Google Could be Evil and That’s Not Good

I usually go to Google News to find stuff to talk about. There’s usually a bunch of stuff going on in the articles about copyright, but today/this morning at 2 am I found something EVEN MORE INTERESTING.

OK, so, in the Google news search bar I typed in “The Pirate Bay” and found this:

I tried to take a screen shot please disregard the Tumblr tag

Screen shot 2013-04-08 at 2.18.19 AM

So basically articles were removed from the search because of copyright issues, if I understand correctly.

Uhhhh ok sure.

How weird is that? I don’t know if it’s just Google being weird or if they actually took down posts because people actually filed complaints. Who knows. But if it’s the latter, then man…this is getting out of hand. To take down articles because of copyright issues? Seriously?

This all boils down to fair use and how it’s being taken from us. We can’t use copyrighted music in Youtube videos, can’t use copyrighted movie or audio clips…now we can’t post articles? I find it odd.

At the end of the day all of my blog posts seem to basically be saying the same thing: they (the industry in general I guess) wants to control EVERYTHING so they can control the profits. And we, supposedly the passive-turned-active audience, are letting them do it.

So I guess I have nothing new to say. But it’s just another piece of evidence to prove my point.

However it’s interesting to note that Google is one of these places which is bowing to copyright complaints, like Youtube. Considering the amount of leverage Google has in the digital world, are they going to be the new threat in this copyright war?

Apparently I Just Hate Titles


This company, Aereo (not to be confused with Aero) is basically trying to be really clever with copyright laws by snatching the actual signal out of the air and distributing it without anyone’s permission.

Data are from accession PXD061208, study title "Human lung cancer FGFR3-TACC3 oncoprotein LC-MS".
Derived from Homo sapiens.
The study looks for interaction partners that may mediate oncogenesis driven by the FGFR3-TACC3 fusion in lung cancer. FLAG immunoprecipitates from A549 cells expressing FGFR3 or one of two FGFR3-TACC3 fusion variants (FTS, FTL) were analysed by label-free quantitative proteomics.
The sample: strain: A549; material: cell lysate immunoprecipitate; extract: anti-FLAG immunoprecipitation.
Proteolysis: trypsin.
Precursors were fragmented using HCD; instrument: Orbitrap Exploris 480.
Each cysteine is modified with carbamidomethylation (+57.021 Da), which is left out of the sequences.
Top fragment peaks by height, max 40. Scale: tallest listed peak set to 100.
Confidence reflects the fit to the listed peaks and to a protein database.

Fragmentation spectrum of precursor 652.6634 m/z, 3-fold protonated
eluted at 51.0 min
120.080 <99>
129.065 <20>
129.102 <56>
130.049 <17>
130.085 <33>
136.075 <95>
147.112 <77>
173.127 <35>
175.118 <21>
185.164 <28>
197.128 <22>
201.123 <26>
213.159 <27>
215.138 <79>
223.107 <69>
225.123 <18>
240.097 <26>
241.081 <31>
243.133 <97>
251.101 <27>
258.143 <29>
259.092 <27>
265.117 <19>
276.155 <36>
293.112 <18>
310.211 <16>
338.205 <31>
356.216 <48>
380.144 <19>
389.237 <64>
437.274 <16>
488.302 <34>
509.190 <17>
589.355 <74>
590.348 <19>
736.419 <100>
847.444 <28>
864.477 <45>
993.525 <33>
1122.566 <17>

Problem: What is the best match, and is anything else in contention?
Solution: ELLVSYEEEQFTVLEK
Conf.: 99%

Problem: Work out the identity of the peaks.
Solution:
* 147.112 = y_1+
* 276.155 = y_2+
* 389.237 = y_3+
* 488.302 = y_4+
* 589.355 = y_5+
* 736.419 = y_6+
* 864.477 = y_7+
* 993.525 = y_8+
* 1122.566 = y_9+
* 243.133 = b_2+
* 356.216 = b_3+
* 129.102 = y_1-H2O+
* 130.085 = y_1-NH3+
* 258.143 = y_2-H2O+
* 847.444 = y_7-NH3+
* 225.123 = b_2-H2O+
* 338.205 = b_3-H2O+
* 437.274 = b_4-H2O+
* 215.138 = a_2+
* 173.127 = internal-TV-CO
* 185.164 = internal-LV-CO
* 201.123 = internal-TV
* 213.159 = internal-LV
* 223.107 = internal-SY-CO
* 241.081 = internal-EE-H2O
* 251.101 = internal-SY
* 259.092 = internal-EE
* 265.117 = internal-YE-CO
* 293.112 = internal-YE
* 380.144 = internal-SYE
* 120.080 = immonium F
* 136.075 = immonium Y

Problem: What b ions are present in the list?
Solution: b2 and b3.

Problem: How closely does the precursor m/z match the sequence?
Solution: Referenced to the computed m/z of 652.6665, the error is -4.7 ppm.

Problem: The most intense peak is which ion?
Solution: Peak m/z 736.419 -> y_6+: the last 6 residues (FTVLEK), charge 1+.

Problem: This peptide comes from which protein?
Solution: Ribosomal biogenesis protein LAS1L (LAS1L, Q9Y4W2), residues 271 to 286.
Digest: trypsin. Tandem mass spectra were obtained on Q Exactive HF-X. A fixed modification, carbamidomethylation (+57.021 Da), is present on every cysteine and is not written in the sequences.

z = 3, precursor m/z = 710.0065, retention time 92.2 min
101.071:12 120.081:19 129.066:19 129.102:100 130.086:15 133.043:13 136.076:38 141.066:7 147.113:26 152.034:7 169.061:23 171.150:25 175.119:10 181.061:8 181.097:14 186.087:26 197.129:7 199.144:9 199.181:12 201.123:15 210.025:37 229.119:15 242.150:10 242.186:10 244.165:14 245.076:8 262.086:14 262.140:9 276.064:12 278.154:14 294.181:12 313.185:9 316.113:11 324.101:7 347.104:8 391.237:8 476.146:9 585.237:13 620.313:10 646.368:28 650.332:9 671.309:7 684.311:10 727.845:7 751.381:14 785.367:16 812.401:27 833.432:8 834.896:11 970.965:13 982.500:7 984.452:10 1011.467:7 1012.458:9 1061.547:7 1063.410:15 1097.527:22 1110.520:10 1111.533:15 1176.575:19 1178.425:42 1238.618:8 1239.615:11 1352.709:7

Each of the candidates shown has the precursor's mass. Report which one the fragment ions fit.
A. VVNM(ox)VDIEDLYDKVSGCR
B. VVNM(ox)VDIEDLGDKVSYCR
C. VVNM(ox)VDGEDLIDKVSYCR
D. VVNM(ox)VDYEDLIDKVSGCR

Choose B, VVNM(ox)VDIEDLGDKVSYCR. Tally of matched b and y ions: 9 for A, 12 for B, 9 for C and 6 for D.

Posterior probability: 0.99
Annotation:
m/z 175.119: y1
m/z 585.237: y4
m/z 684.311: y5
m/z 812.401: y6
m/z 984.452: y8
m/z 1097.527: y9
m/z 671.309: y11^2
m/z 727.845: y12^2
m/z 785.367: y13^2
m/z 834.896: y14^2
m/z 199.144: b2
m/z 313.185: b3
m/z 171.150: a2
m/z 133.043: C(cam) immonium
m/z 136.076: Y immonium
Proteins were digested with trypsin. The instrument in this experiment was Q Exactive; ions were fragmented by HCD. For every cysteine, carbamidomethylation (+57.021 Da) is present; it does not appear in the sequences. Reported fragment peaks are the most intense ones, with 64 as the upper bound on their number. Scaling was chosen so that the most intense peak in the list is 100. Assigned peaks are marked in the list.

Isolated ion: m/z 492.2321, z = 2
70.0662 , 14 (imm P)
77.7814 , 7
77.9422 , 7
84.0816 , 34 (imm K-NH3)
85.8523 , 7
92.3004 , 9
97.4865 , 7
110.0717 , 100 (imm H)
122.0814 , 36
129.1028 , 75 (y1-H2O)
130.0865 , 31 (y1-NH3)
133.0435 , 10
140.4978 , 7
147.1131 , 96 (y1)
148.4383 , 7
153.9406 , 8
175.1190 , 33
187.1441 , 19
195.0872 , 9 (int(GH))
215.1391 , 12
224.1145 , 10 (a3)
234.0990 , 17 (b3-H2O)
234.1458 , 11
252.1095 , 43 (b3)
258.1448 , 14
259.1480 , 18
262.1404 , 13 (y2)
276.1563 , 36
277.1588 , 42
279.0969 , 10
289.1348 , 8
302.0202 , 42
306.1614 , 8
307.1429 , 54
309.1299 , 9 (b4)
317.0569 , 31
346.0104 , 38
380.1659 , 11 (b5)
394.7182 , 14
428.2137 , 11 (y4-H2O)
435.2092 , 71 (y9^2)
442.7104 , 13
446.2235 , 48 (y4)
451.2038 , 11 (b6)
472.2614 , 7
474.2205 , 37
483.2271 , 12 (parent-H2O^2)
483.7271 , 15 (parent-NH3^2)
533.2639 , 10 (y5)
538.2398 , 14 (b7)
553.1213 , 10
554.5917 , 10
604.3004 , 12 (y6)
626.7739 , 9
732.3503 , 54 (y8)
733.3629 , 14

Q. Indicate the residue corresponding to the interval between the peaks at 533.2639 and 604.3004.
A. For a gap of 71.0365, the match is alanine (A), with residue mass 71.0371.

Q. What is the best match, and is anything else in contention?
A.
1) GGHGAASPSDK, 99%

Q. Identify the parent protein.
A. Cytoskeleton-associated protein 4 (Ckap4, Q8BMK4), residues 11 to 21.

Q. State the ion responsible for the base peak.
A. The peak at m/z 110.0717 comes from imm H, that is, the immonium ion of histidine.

Funny thing is, it’s apparently totally legal. Well then.

The author claims that this is really neat in innovation, but really it’s stupid. But we don’t really care about that right now. The point that we should probably be focusing on is how clever people are to get around those darn copyright laws. OH YOU.

So basically we’re wasting our innovative powers in attempting to get around super constrictive copyright laws, I guess. This article is short and doesn’t really argue this point well, but I understand what they’re trying to say. Instead of investing time in fun stuff like curing cancer and saving the whales, we’re spending our time trying to avoid the crazy copyright laws. Which, in turn, tells us that since copyright laws need to be avoided in super creative ways, they must be crazy.

Let me break it down for you because I’m sure that didn’t make sense:
-We have copyright laws
-People feel the need to invest large amounts of time and money to create a company where we evade these copyright laws (innovation)
-Therefore copyright laws must be restrictive enough that we need the need to invest ourselves into avoiding them.

Make sense? I hope so. I tried.

In the end this is just another example of how copyright is bad today.

But hey, I hear you say. Isn’t it actually ok in this case because copyright is actually (finally) ENCOURAGING innovation? Without these laws to attempt to bypass we wouldn’t have these kinds of ideas! Maybe people who would never have created anything will be inspired by this to create new things, all because of copyright laws!

And to you I would first ask what beautiful, optimistic world you live in.

Second, this is valid. Maybe this kind of thing will awaken someone’s potential to create things. But really, if they have this dormant potential, shouldn’t it be awakened by something more…positive? Productive? Not stupid? Maybe the counter to this is that these metaphorical people are so focused on copyright that they actually miss the thing that would awaken them to something truly good and creative.

So while copyright is inspiring people to be innovative, it’s kind of wasting their talents on avoiding these silly laws. So good job, copyright. You managed to screw up something that you really shouldn’t have been anywhere near.